Partha Kar: NICE needs better support to do its jobBMJ 2020; 370 doi: https://doi.org/10.1136/bmj.m3549 (Published 15 September 2020) Cite this as: BMJ 2020;370:m3549
- Partha Kar, consultant in diabetes and endocrinology
Follow Partha on Twitter: @parthaskar
The National Institute for Health and Care Excellence (NICE) is simultaneously vilified and admired. The way it assesses evidence, the way it’s been set up and structured, and the very fact it exists have all been criticised and praised, with some asking (unfairly, I’d say) whether it’s relevant in today’s healthcare system. Yet it still holds a prime position in the eyes of those who commission services in the NHS, whether at local or national level.
NICE was set up to review data, assess cost effectiveness, and help a publicly funded health system to use its resources judiciously. However, much of the criticism aimed at NICE stems from wrongly held beliefs—particularly, that NICE is responsible for problems around access to the treatments and technologies it recommends.
Take insulin pumps. Here, despite clear NICE guidance as to who should benefit from a pump, access varies hugely, especially in socioeconomically deprived areas. Funding is not an issue in itself: the guidance comes under a technology appraisal, so funding follows the recommendations. The variation may be down to how engaged local specialist teams are in providing access to pumps and the fact that, for many people in deprived areas, life has other pressing priorities beyond diabetes management. The issue isn’t necessarily about NICE—it’s about the system being unable to adhere to the guidance NICE puts out.
One question that does concern NICE itself is whether its guidance is in line with developing science. In the world of diabetes, a common criticism is about NICE “not being in touch.” But there lies the rub: how nimble can it be when it has to try to align recommendations with the funding constraints any public organisation is subject to, while trying to balance multiple priorities and demands from specialists, charities, and pressure groups?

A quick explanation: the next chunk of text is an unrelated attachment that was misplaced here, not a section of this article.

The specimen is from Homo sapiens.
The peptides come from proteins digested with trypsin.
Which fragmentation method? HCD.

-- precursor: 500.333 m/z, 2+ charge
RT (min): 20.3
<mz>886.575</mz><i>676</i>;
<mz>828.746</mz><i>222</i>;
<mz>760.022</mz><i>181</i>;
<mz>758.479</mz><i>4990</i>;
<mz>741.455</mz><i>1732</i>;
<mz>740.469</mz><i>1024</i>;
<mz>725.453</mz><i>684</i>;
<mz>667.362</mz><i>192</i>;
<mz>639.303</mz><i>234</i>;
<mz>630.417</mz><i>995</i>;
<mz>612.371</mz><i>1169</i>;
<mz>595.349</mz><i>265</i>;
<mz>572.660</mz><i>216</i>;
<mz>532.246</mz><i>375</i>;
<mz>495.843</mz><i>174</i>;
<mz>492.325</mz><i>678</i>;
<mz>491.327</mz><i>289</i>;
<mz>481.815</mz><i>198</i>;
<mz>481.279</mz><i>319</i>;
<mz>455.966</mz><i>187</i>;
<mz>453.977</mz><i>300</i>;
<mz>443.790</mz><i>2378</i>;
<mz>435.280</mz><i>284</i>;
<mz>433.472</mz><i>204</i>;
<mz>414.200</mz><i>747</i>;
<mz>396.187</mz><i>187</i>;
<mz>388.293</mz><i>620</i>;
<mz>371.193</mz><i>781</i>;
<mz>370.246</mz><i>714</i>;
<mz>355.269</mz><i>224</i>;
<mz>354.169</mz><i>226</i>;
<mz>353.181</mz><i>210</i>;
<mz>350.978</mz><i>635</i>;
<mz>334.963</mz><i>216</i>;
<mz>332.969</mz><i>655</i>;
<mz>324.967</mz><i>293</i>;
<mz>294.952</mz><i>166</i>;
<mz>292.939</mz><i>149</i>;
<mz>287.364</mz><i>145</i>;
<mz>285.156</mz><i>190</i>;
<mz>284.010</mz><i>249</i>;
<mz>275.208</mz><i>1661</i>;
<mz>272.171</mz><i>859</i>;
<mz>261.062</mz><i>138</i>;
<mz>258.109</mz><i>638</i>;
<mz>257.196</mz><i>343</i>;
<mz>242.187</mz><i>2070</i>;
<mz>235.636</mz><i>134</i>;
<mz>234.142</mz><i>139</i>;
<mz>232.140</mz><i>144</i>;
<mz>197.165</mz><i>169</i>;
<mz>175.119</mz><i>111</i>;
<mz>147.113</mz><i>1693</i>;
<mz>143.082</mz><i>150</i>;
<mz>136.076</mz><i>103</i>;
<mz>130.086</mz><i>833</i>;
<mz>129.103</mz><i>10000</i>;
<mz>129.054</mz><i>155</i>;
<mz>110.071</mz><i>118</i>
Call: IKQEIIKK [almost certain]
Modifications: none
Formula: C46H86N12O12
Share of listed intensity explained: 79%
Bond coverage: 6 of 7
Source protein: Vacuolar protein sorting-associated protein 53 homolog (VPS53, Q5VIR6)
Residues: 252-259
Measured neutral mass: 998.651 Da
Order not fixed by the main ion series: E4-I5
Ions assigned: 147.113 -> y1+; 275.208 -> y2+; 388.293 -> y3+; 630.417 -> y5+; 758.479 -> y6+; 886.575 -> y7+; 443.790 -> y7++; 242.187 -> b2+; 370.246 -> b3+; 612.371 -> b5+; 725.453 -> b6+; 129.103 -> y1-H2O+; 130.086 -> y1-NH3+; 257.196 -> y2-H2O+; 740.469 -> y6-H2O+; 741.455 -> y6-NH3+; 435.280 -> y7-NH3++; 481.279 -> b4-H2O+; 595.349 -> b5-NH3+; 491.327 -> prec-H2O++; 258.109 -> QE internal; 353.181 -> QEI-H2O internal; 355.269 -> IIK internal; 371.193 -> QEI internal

Data on newer medicines in type 2 diabetes may need reviewing, or evidence on dietary interventions putting some cases into remission may need to be examined. Yet NICE needs to take time to assess this evidence, neutrally and free from industry bias, before recommending the use of public money throughout the population—while also balancing areas beyond diabetes.
NICE still commands immense respect around the world, but it needs to overcome its current shortcomings: one Achilles’ heel is its approach to technology, where NICE seems less surefooted than with medications. Randomised controlled trials struggle to emerge in this sphere; yet, when they do, real world data and their flexibility move perhaps more quickly than formal evidence reviews can keep up with. NICE’s shortcomings aren’t necessarily to do with its objectives or processes—more the fact that it needs the right support to do its job.
As an organisation, NICE needs more funding and new structures that can help it adapt to the fast moving world of research data, so that it can carry out non-biased, evidence based review and be nimble enough to do so in line with emerging evidence: one arm could deal with medications, with a separate one for technology.
Doctors and other healthcare professionals should be asking for NICE to be given more support so that, in turn, it can help them improve their patient care. We need to be vocal because, without guidance from NICE, we run the risk of non-evidence based medicine and of public money being spent where it may not serve the population.
Competing interests: www.bmj.com/about-bmj/freelance-contributors.
Provenance and peer review: Commissioned; not externally peer reviewed.